Kennedy’s Retirement Could Clear Path for Trump’s Environmental Rollbacks
Brad Plumer

In his 30 years on the court, Justice Kennedy was frequently a crucial swing vote on major environmental questions. While he tended to be skeptical of expansive federal regulations that intruded on private property rights, he was also willing to break with the court’s conservative wing in favor of more aggressive government action to limit air and water pollution.

“One can comfortably say that he was the single most influential justice for environmental law over the past 30 years,” said Richard J. Lazarus, a law professor at Harvard. “Many of those cases were sharply divided, but the one constant was that Kennedy was in the majority in every single case but one. He was the justice that advocates always tried to persuade, because he was persuadable.”

President Trump is widely expected to nominate a more conservative justice to fill the vacancy. If that nominee is confirmed by the Senate, he or she would give the court a five-seat conservative majority that is likely to take a dimmer view of federal environmental regulation.

“What’s more likely is that we could see a new court take a more narrow reading of how the Clean Air Act can be used to regulate greenhouse gas emissions,” said Ann E. Carlson, a professor of environmental law at the University of California, Los Angeles.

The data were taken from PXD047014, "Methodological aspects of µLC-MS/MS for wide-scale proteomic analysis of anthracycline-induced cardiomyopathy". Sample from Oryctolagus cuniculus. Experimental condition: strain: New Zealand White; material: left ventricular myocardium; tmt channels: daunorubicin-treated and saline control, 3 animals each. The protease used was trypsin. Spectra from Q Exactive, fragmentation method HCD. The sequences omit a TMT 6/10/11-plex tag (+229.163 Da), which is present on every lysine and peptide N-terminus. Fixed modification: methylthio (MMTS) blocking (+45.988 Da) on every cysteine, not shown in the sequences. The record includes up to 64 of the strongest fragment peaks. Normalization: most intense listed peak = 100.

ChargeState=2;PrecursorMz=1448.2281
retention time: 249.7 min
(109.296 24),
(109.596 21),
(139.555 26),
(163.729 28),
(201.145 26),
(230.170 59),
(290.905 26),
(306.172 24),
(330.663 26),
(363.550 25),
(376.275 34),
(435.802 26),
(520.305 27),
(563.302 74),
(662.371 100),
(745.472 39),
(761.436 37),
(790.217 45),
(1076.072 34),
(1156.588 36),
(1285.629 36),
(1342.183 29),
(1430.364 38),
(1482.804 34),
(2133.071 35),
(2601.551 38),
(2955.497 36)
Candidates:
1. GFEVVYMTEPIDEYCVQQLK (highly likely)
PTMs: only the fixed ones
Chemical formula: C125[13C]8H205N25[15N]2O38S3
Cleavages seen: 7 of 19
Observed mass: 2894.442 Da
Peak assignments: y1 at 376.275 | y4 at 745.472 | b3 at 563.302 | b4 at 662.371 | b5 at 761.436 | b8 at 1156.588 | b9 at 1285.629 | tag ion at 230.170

For example, Scott Pruitt, the E.P.A. administrator, announced in October that he would repeal the Clean Power Plan and replace it with less extensive carbon regulations on power plants. Environmental groups and states like New York planned to challenge Mr. Pruitt’s actions in federal court, arguing that the Obama-era rules were more appropriate. That argument may now find a less receptive audience if the case reaches the Supreme Court.

By the same token, a future president who wanted to direct the E.P.A. to cut emissions more aggressively in order to tackle climate change could face tougher scrutiny from the court.

The Trump administration is also crafting a proposal to weaken Obama-era emissions standards for cars and light trucks that, in one draft version, would rescind California’s authority to set its own stricter vehicle standards. California has threatened to challenge this move in court, but the state’s chances of prevailing now look somewhat murkier.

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